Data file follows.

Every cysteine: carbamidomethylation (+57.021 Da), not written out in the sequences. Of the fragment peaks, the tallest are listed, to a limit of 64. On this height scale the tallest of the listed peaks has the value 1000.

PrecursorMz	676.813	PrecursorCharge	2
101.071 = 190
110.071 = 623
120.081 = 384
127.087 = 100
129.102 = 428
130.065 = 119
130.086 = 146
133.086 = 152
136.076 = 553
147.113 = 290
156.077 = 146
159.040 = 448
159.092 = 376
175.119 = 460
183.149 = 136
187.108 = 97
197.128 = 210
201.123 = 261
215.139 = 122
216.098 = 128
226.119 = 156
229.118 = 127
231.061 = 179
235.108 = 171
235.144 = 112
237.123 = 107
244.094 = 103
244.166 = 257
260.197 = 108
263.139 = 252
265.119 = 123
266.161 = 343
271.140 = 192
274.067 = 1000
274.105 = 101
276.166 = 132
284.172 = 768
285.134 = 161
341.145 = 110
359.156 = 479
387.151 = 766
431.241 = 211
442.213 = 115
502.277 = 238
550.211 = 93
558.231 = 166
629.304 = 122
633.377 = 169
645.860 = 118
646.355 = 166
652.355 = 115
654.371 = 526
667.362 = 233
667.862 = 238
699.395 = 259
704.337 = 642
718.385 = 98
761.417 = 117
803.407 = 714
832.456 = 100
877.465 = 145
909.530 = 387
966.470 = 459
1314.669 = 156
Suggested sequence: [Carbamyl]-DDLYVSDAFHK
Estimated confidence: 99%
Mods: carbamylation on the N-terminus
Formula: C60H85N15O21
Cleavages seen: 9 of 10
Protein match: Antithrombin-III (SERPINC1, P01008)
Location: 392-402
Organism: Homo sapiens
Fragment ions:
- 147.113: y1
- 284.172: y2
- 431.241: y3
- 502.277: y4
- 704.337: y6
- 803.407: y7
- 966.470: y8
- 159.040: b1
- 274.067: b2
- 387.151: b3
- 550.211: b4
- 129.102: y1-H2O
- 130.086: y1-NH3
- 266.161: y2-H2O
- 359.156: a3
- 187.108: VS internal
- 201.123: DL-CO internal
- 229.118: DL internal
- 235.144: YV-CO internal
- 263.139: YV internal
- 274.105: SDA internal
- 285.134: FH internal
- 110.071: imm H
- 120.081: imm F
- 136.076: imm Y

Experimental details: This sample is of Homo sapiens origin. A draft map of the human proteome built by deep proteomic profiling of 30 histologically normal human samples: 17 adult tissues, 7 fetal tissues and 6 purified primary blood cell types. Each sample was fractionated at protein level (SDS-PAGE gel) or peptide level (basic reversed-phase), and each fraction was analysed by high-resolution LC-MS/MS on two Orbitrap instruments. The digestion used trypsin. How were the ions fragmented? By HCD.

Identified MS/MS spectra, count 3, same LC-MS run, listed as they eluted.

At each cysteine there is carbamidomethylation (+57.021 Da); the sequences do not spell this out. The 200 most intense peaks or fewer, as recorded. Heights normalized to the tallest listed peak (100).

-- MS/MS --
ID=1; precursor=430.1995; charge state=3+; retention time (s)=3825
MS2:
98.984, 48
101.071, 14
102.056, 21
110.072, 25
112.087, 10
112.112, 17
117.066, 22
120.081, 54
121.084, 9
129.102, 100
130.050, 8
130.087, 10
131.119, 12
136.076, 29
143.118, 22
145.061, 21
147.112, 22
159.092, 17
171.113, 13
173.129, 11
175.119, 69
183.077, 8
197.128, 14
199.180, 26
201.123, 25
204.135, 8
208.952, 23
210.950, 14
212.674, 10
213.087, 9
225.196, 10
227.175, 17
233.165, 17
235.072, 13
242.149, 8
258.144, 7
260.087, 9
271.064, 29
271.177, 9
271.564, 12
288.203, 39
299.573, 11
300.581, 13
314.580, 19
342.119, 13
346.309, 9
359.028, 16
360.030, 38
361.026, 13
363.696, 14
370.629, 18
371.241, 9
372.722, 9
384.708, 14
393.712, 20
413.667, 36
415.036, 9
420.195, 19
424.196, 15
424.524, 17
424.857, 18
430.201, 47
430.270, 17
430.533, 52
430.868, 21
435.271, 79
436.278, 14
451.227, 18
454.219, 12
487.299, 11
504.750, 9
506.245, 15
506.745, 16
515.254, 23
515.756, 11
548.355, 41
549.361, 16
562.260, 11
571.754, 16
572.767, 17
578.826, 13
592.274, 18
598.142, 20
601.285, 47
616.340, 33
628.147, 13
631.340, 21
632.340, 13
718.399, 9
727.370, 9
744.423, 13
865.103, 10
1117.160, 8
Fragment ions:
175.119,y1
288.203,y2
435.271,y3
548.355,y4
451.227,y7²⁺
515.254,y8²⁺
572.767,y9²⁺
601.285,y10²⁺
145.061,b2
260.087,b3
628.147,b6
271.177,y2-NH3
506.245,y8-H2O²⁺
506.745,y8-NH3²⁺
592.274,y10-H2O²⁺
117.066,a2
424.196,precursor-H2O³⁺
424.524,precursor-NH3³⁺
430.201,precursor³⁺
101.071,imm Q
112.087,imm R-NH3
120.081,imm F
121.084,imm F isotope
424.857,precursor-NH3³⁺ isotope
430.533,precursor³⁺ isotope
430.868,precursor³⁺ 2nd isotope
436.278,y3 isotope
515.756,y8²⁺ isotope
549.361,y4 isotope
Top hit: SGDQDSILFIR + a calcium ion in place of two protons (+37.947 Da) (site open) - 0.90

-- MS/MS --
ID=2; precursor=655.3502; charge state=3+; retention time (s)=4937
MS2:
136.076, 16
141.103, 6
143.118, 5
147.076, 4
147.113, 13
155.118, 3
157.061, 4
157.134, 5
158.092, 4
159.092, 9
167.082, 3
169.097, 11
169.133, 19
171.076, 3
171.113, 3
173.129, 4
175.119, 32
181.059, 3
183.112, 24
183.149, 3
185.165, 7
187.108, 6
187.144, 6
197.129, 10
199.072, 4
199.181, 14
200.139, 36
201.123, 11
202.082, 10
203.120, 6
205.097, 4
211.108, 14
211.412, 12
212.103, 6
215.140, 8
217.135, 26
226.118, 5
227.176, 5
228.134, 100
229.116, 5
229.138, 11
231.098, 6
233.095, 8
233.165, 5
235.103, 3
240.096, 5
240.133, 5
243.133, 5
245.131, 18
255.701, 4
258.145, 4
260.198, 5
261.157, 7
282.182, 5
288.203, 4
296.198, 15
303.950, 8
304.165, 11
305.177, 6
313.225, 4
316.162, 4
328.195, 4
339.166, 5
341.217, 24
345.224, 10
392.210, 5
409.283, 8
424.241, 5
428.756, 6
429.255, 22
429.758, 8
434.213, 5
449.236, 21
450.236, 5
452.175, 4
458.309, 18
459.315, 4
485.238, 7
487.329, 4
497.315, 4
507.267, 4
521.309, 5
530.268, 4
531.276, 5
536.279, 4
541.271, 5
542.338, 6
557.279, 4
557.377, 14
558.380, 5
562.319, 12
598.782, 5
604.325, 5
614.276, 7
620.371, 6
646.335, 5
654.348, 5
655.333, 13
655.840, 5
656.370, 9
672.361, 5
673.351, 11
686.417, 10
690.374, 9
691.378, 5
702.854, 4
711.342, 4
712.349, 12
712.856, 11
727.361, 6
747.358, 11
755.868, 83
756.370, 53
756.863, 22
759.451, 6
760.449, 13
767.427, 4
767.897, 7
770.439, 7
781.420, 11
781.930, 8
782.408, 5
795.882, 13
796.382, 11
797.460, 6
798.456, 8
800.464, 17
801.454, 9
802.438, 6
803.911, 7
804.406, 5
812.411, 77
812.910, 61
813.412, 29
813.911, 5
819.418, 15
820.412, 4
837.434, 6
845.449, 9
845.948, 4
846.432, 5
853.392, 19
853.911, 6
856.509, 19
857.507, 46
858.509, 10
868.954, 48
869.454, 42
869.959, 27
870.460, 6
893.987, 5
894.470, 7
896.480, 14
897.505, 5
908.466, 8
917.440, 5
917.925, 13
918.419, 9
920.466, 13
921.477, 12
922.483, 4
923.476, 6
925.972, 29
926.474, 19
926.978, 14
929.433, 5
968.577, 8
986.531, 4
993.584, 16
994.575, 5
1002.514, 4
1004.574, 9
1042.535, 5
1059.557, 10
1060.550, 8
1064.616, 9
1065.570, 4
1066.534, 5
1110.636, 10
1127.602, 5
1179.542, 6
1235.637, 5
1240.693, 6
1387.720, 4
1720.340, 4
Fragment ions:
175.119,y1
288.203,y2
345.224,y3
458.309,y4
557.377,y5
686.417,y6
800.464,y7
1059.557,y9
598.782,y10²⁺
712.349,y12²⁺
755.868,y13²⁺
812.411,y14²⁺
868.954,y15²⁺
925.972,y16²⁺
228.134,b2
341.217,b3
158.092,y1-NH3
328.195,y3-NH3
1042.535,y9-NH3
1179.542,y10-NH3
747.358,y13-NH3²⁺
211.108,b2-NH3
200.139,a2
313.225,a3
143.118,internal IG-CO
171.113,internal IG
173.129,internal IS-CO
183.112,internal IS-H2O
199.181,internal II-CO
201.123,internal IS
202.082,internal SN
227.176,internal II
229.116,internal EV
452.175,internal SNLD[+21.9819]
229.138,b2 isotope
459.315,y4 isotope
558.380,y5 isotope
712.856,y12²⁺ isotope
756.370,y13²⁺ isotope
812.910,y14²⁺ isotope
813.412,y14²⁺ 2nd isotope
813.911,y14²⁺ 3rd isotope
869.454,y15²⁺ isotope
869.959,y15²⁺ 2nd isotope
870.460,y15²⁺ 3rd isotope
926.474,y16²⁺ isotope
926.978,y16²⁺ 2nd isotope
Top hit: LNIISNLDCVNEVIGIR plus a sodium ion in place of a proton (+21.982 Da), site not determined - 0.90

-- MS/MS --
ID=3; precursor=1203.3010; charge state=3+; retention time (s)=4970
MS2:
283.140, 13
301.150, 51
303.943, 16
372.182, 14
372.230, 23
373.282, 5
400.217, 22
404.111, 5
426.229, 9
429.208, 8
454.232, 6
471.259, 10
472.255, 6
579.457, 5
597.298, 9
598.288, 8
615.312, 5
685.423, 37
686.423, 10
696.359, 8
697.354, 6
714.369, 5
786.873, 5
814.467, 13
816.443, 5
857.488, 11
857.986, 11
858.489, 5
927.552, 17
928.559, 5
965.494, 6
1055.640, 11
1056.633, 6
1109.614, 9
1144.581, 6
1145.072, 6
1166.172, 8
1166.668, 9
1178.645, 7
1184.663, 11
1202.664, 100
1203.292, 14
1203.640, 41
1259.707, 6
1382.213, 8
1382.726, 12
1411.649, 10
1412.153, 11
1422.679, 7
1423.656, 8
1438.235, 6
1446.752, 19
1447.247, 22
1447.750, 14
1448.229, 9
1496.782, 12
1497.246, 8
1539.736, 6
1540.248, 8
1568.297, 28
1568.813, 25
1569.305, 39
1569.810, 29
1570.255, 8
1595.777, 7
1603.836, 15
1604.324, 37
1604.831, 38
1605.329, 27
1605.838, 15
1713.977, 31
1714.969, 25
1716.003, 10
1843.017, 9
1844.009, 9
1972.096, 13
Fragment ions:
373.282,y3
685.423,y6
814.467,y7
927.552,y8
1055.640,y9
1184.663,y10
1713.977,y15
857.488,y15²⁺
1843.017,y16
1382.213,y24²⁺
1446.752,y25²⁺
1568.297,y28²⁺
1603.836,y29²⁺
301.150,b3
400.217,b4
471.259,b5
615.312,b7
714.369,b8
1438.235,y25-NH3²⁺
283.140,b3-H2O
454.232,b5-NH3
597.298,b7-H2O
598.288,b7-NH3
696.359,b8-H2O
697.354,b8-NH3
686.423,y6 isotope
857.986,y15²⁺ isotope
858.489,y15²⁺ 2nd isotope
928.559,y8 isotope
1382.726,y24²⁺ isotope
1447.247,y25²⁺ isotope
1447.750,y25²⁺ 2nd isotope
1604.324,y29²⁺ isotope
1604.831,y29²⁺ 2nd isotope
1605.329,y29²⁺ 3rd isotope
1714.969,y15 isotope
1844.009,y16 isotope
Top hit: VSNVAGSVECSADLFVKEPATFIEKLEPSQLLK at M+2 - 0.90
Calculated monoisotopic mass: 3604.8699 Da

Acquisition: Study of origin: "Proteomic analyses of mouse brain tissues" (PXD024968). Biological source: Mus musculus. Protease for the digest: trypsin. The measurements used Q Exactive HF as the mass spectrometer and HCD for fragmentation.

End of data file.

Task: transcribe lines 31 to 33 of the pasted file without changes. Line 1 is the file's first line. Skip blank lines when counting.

260.197 = 108
263.139 = 252
265.119 = 123